As we see, the rules for calculating probabilities for mixed states are reduced to rules for pure states, which we already know. Thus, all rules for mixed states are expressed in terms of rules for pure states, as stated earlier.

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## Articles from the cycle:

Quantum computing and the Q # language for beginners

Introduction to Quantum Computing

Quantum chains and valves - introductory course

Fundamentals of quantum computation: pure and mixed states

A rigorous mathematical explanation is given in M. Nielsen's book, I. Chang, "Quantum Information and Quantum Computing", in Section ???: "Ensembles of Quantum States", and also in these remarkable notes (and corresponding lecture notes) by Professor Leonard Ziusskind of Standford university.

## Pure states

A state is called pure, which can be represented by a single state vector | ψι>. From a practical point of view, this means that at any time we know (with a probability of 100%) that our system is in a state | ψι>. In other words, if the system is in a clean state, we have a complete picture of it and know exactly what state it is in.

Examples of pure states are | 0>, | 1>, , . They correspond to the following points on the surface of the Bloch sphere:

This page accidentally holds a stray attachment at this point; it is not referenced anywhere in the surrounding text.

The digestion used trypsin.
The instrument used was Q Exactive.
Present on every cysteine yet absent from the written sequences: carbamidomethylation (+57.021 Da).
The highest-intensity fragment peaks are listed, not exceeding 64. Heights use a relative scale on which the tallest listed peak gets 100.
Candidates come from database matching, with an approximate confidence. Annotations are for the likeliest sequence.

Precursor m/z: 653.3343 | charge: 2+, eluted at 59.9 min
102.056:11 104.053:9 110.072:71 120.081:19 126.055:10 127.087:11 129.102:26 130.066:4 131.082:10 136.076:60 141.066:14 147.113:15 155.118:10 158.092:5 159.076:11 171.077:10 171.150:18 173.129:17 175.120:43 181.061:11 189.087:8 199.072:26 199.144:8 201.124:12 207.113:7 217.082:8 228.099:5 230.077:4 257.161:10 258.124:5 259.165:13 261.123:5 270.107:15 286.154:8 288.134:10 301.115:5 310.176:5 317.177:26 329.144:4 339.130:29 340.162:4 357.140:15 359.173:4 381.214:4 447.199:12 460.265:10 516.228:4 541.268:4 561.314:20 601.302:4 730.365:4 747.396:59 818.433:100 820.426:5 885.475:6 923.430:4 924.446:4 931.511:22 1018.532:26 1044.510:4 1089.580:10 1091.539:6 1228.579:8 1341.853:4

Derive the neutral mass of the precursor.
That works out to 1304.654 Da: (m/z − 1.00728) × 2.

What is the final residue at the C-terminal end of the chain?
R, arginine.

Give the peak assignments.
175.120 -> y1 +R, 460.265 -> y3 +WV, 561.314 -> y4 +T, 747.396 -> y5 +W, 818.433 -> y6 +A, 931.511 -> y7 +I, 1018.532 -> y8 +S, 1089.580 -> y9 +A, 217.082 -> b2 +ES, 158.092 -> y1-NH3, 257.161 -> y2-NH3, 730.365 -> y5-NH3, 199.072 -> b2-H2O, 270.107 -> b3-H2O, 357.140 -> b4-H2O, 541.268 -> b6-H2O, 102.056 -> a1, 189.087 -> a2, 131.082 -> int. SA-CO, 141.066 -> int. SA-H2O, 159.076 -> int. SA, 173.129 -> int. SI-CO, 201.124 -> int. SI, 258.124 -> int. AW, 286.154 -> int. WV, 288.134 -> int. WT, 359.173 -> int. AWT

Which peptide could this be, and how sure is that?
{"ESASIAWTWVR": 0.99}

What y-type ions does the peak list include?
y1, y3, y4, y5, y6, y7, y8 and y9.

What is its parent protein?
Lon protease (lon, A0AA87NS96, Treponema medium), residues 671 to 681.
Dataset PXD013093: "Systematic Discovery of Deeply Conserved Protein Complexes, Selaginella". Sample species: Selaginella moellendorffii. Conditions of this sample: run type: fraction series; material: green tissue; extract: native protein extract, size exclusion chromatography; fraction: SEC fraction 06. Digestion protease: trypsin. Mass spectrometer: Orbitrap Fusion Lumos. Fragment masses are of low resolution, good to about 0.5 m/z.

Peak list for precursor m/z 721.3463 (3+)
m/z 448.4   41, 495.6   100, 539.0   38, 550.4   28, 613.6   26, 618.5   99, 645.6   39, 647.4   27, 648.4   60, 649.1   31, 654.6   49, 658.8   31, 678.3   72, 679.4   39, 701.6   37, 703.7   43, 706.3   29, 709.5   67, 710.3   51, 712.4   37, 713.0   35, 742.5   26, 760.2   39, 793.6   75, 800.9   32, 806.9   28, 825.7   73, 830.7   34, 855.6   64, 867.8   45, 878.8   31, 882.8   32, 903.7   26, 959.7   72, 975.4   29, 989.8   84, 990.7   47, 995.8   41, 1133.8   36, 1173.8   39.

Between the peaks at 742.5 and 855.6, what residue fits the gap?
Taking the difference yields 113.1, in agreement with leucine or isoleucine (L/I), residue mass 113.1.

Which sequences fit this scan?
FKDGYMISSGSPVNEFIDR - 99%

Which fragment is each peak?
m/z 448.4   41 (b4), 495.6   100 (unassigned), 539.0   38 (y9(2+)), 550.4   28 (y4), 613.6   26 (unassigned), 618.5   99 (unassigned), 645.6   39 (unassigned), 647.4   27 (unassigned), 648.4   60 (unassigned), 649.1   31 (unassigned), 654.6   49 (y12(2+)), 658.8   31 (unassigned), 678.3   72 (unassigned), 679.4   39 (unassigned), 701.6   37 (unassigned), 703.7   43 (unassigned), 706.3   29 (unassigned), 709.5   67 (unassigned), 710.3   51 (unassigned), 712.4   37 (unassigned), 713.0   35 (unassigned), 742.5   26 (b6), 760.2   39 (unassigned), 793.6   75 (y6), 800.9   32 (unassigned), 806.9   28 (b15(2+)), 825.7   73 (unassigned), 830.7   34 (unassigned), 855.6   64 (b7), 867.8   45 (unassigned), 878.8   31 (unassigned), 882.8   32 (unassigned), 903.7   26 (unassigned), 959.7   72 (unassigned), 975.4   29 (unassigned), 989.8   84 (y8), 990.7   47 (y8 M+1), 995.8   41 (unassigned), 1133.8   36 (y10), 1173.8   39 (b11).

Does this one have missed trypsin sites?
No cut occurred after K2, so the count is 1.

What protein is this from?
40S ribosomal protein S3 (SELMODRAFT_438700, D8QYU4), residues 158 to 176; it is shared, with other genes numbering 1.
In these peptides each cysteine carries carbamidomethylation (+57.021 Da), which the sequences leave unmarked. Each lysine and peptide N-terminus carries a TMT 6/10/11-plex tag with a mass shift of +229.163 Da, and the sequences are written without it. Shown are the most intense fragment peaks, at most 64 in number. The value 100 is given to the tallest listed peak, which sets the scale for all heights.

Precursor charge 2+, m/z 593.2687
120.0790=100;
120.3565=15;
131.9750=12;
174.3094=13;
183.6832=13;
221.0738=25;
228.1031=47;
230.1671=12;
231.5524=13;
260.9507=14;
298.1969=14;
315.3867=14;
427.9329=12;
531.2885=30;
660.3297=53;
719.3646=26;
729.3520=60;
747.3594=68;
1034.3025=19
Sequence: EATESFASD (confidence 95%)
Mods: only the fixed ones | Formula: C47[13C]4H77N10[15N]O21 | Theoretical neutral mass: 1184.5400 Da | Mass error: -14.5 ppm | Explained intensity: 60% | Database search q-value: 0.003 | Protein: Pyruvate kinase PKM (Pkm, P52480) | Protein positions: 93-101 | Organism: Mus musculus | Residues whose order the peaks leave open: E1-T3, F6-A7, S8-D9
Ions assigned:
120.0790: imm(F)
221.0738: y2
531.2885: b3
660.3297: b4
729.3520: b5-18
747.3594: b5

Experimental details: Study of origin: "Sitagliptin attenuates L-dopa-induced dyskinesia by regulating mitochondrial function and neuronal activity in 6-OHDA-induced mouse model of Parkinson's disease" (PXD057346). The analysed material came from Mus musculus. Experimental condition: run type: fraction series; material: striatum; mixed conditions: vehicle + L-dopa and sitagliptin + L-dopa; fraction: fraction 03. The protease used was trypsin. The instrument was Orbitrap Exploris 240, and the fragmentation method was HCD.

## Mixed states of

If there is no complete idea of the state of the prepared system, then it is said that it is in a mixed state. Such a situation can be caused by a variety of reasons: for example, incorrect configuration of laboratory equipment or confusion of particles with an external system that is not available to us. However, if the system is in a mixed state, we can not be 100% sure whether it is in the clean state of or or in any other possible state. In this case, the state of the system is described by the probability distribution of all pure states in which it can be after a preparation with a non-zero probability.

Let's consider an example. Let's say our colleague Mary prepared qubits for our experiment. She tries to sabotage the work and does not tell us what condition each qubit is in, but we know that there are only three possible options: pure states . Therefore, our starting state must be described in the language of probability theory: . This combination of pure states is called a mixed state.